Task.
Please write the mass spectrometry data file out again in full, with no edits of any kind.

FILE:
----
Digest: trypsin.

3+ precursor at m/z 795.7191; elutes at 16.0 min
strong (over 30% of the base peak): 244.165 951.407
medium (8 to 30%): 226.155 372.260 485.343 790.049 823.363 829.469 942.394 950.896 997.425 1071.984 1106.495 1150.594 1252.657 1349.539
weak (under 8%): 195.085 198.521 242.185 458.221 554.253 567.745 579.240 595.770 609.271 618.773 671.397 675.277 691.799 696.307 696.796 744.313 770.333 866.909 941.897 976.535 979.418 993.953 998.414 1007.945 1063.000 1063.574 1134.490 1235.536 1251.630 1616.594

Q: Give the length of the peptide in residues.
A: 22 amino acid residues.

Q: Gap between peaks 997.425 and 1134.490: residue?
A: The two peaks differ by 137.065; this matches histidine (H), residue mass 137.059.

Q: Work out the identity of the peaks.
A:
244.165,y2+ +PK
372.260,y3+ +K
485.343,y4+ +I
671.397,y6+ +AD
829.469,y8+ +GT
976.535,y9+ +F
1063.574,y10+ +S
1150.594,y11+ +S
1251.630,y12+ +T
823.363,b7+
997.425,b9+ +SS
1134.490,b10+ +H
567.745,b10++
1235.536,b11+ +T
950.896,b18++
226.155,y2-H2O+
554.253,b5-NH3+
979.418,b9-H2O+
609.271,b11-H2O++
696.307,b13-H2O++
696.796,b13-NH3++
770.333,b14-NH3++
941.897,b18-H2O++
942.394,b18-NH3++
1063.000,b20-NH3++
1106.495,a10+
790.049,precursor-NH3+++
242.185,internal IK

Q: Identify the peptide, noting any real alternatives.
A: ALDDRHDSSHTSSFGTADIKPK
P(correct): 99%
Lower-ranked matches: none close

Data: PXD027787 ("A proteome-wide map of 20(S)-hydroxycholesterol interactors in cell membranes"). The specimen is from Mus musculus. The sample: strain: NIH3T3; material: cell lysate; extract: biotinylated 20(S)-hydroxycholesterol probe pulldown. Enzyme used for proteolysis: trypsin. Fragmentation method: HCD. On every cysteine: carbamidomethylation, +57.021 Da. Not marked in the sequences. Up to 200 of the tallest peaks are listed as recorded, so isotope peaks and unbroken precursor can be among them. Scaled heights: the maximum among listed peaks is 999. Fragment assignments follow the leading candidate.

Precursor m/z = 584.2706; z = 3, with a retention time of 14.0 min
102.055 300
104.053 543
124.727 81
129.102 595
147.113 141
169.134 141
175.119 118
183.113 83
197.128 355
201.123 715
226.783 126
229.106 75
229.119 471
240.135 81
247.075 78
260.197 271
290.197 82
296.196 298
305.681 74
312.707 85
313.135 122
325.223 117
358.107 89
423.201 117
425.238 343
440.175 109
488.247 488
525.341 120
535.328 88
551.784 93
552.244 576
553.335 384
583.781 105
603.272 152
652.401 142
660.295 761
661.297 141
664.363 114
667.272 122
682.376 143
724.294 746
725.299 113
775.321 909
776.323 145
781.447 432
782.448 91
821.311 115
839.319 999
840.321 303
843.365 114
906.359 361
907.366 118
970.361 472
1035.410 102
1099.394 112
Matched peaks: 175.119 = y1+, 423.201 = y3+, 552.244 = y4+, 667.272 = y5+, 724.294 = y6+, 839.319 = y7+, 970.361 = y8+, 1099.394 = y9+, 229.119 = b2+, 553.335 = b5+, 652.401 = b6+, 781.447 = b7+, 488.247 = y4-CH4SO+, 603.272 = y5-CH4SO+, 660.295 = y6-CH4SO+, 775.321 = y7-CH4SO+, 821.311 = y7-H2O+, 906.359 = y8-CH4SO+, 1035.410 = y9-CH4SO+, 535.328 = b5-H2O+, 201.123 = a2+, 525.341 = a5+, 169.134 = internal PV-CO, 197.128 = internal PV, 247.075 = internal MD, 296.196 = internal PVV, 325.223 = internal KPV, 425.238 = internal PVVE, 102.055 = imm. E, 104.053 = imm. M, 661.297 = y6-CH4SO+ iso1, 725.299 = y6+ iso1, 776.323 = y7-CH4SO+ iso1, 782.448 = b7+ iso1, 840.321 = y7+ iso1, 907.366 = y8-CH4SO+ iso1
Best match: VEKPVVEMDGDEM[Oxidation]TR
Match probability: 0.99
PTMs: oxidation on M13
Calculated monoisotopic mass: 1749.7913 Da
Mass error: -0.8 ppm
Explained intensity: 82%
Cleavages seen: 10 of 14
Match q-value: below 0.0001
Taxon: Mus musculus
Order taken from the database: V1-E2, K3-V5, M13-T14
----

Digest: trypsin.

3+ precursor at m/z 795.7191; elutes at 16.0 min
strong (over 30% of the base peak): 244.165 951.407
medium (8 to 30%): 226.155 372.260 485.343 790.049 823.363 829.469 942.394 950.896 997.425 1071.984 1106.495 1150.594 1252.657 1349.539
weak (under 8%): 195.085 198.521 242.185 458.221 554.253 567.745 579.240 595.770 609.271 618.773 671.397 675.277 691.799 696.307 696.796 744.313 770.333 866.909 941.897 976.535 979.418 993.953 998.414 1007.945 1063.000 1063.574 1134.490 1235.536 1251.630 1616.594

Q: Give the length of the peptide in residues.
A: 22 amino acid residues.

Q: Gap between peaks 997.425 and 1134.490: residue?
A: The two peaks differ by 137.065; this matches histidine (H), residue mass 137.059.

Q: Work out the identity of the peaks.
A:
244.165,y2+ +PK
372.260,y3+ +K
485.343,y4+ +I
671.397,y6+ +AD
829.469,y8+ +GT
976.535,y9+ +F
1063.574,y10+ +S
1150.594,y11+ +S
1251.630,y12+ +T
823.363,b7+
997.425,b9+ +SS
1134.490,b10+ +H
567.745,b10++
1235.536,b11+ +T
950.896,b18++
226.155,y2-H2O+
554.253,b5-NH3+
979.418,b9-H2O+
609.271,b11-H2O++
696.307,b13-H2O++
696.796,b13-NH3++
770.333,b14-NH3++
941.897,b18-H2O++
942.394,b18-NH3++
1063.000,b20-NH3++
1106.495,a10+
790.049,precursor-NH3+++
242.185,internal IK

Q: Identify the peptide, noting any real alternatives.
A: ALDDRHDSSHTSSFGTADIKPK
P(correct): 99%
Lower-ranked matches: none close

Data: PXD027787 ("A proteome-wide map of 20(S)-hydroxycholesterol interactors in cell membranes"). The specimen is from Mus musculus. The sample: strain: NIH3T3; material: cell lysate; extract: biotinylated 20(S)-hydroxycholesterol probe pulldown. Enzyme used for proteolysis: trypsin. Fragmentation method: HCD. On every cysteine: carbamidomethylation, +57.021 Da. Not marked in the sequences. Up to 200 of the tallest peaks are listed as recorded, so isotope peaks and unbroken precursor can be among them. Scaled heights: the maximum among listed peaks is 999. Fragment assignments follow the leading candidate.

Precursor m/z = 584.2706; z = 3, with a retention time of 14.0 min
102.055 300
104.053 543
124.727 81
129.102 595
147.113 141
169.134 141
175.119 118
183.113 83
197.128 355
201.123 715
226.783 126
229.106 75
229.119 471
240.135 81
247.075 78
260.197 271
290.197 82
296.196 298
305.681 74
312.707 85
313.135 122
325.223 117
358.107 89
423.201 117
425.238 343
440.175 109
488.247 488
525.341 120
535.328 88
551.784 93
552.244 576
553.335 384
583.781 105
603.272 152
652.401 142
660.295 761
661.297 141
664.363 114
667.272 122
682.376 143
724.294 746
725.299 113
775.321 909
776.323 145
781.447 432
782.448 91
821.311 115
839.319 999
840.321 303
843.365 114
906.359 361
907.366 118
970.361 472
1035.410 102
1099.394 112
Matched peaks: 175.119 = y1+, 423.201 = y3+, 552.244 = y4+, 667.272 = y5+, 724.294 = y6+, 839.319 = y7+, 970.361 = y8+, 1099.394 = y9+, 229.119 = b2+, 553.335 = b5+, 652.401 = b6+, 781.447 = b7+, 488.247 = y4-CH4SO+, 603.272 = y5-CH4SO+, 660.295 = y6-CH4SO+, 775.321 = y7-CH4SO+, 821.311 = y7-H2O+, 906.359 = y8-CH4SO+, 1035.410 = y9-CH4SO+, 535.328 = b5-H2O+, 201.123 = a2+, 525.341 = a5+, 169.134 = internal PV-CO, 197.128 = internal PV, 247.075 = internal MD, 296.196 = internal PVV, 325.223 = internal KPV, 425.238 = internal PVVE, 102.055 = imm. E, 104.053 = imm. M, 661.297 = y6-CH4SO+ iso1, 725.299 = y6+ iso1, 776.323 = y7-CH4SO+ iso1, 782.448 = b7+ iso1, 840.321 = y7+ iso1, 907.366 = y8-CH4SO+ iso1
Best match: VEKPVVEMDGDEM[Oxidation]TR
Match probability: 0.99
PTMs: oxidation on M13
Calculated monoisotopic mass: 1749.7913 Da
Mass error: -0.8 ppm
Explained intensity: 82%
Cleavages seen: 10 of 14
Match q-value: below 0.0001
Taxon: Mus musculus
Order taken from the database: V1-E2, K3-V5, M13-T14